Involvement in projects that require them to visit and work for short periods in the organisation’s overseas operations, or with its customers, would allow in-market senior managers to assess and provide feedback on how effectively, or otherwise, the person is able to work with the local team and in the different cultural environment.
A further part of the process should be to give individuals the opportunity, with their partners if this is appropriate, to attend relevant country briefings and cross-cultural awareness workshops. This can help them more fully appreciate the opportunities and challenges of an international career and allow them to take an informed and objective view of what they might be letting themselves in for.
In this way, there can be a process of self-selection, which helps ensure that the people who are eventually offered and accept an international assignment, and their families, are fully committed to it.
Once committed in principle, the process might then include the use of international focused development assessment centres in which the in-company assessors themselves have a proven international track record and who can become mentors to people once they take up an assignment.
Having identified people with potential as international managers, and who are able and willing to take up international assignments, appropriate formal training should become an integral part of the process. Ideally this will include advanced management and functional skills training, and country briefings covering in some detail the historical, political, economic, social and business environments of the market(s) the individual will visit or be asked to move to.
Also required will be cross-cultural awareness training to help them appreciate the values, beliefs and practices of the other cultures and how their own culture may be seen by people from the host culture.
Where appropriate, language training is also very important and should not be left until the person has to take up their appointment. For such training it is advisable to use a specialist organsiation, which has the appropriate resources and bank of expert trainers, focused on cross cultural briefings and intensive language training.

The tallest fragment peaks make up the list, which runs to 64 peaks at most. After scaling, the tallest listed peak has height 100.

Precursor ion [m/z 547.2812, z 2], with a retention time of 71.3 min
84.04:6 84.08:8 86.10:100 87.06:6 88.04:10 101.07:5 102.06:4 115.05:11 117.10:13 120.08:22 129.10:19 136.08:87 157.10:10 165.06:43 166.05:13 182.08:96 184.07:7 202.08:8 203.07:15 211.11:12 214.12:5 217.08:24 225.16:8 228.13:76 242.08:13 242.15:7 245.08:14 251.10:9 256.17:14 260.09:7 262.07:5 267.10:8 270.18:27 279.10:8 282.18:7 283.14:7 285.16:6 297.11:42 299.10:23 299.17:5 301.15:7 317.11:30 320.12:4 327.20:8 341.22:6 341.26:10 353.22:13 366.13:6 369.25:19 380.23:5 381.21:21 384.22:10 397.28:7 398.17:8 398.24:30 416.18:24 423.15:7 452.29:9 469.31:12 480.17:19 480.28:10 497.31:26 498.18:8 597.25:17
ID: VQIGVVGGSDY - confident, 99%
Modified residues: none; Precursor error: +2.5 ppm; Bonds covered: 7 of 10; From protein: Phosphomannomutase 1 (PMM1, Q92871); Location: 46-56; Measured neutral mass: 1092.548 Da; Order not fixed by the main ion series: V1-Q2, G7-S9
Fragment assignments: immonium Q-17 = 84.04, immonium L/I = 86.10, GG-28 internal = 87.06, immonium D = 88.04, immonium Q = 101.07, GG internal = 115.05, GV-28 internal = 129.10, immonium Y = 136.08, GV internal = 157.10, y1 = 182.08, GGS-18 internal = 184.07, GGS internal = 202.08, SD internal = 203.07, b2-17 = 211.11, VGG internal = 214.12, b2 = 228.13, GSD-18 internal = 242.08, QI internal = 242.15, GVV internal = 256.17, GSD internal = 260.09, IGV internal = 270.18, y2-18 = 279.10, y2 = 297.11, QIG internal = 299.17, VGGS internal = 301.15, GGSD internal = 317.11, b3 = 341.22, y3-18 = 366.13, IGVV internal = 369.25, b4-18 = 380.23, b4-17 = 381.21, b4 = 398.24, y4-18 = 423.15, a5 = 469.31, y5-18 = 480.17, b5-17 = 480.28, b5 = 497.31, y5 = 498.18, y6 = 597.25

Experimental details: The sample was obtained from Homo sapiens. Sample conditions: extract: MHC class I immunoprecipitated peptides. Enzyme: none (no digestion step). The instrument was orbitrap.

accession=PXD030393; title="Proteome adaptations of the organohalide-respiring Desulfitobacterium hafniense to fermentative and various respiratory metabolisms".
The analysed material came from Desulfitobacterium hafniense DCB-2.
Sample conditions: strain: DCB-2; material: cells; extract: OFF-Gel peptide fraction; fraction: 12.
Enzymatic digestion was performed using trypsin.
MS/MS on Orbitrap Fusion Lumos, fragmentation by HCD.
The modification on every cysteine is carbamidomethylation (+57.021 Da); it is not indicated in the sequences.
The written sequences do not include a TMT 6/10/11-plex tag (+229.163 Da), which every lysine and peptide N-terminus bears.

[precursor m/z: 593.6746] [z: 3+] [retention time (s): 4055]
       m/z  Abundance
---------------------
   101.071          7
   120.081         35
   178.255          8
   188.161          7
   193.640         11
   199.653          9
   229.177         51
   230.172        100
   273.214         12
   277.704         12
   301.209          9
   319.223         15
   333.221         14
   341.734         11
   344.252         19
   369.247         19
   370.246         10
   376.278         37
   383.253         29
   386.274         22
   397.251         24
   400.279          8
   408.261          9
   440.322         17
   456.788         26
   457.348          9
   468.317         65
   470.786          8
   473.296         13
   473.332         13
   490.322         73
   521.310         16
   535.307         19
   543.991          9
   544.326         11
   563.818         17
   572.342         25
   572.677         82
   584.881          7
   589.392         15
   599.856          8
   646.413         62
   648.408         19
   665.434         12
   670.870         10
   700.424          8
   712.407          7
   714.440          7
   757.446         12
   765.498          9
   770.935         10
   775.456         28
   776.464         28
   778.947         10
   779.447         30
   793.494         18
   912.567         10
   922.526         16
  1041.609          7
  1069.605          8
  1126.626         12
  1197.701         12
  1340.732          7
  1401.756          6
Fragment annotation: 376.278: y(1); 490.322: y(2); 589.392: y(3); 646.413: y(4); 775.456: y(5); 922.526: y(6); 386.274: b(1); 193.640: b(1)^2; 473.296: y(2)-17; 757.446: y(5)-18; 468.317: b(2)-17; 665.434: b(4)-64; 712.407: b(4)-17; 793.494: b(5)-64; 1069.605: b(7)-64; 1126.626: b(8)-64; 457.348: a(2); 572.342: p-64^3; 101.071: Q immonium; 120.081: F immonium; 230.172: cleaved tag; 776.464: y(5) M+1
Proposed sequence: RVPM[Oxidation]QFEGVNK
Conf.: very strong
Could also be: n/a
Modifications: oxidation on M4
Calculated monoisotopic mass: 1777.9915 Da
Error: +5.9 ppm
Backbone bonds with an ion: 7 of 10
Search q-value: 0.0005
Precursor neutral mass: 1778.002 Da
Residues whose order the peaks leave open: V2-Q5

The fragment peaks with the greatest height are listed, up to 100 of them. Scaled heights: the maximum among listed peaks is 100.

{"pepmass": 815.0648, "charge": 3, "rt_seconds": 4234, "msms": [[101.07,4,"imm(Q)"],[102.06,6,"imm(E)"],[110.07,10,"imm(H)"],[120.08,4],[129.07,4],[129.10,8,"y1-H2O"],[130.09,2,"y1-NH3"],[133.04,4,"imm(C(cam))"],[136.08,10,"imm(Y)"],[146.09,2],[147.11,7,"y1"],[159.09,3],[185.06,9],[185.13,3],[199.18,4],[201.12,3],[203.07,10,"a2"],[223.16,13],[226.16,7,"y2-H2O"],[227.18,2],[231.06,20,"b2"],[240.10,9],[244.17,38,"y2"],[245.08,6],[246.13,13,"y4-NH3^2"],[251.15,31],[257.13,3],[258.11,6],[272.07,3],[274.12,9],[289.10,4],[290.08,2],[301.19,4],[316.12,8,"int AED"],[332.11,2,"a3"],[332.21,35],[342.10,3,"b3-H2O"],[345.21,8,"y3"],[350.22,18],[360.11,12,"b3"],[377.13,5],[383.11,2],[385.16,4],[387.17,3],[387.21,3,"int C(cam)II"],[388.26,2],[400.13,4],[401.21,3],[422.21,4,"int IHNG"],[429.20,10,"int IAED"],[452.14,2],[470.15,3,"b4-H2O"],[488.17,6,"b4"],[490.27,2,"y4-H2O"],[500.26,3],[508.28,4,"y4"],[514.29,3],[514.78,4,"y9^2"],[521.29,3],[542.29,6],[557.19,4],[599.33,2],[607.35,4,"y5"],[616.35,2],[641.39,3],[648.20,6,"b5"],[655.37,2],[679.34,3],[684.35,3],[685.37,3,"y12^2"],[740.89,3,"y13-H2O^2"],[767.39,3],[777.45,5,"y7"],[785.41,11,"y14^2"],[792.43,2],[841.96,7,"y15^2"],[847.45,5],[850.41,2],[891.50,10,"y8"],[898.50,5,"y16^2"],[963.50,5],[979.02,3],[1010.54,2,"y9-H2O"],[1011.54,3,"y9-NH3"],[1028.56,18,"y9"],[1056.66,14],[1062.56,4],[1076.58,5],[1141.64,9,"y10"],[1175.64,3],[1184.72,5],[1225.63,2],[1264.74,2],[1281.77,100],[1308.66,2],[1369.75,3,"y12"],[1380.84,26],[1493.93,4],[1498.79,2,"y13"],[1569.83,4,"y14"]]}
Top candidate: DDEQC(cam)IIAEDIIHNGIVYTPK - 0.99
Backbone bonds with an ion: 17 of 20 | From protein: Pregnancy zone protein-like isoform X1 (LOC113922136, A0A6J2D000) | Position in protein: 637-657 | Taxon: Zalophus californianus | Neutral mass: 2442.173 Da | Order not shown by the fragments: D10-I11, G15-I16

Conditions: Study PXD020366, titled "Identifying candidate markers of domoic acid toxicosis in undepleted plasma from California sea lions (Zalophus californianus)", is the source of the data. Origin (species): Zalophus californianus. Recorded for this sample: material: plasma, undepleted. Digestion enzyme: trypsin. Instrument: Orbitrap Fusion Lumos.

For any organisation operating internationally, a key strategic imperative must be to develop effective international managers over the medium to long term. People who have the knowledge, skills, experience, motivation, personal attributes and cultural sensitivity that will allow them to create a sustainable competitive advantage through the ways in which they are able to interact and operate with people from other cultures.
Developing culturally-aware international staff, with related skills at all levels of management, will not only considerably reduce potential failures but it can also contribute substantially to the bottom line.
In addition, a positive attitude towards cultural diversity can open new doors and create new synergies within business. If well managed through preparation of its operational leaders, cultural diversity can bring tremendous dividends to any organisation.
Jeff Toms is director of marketing & client services at Farnham Castle, an international briefing and conference centre, specialising in cross cultural management development programmes and international assignment briefings.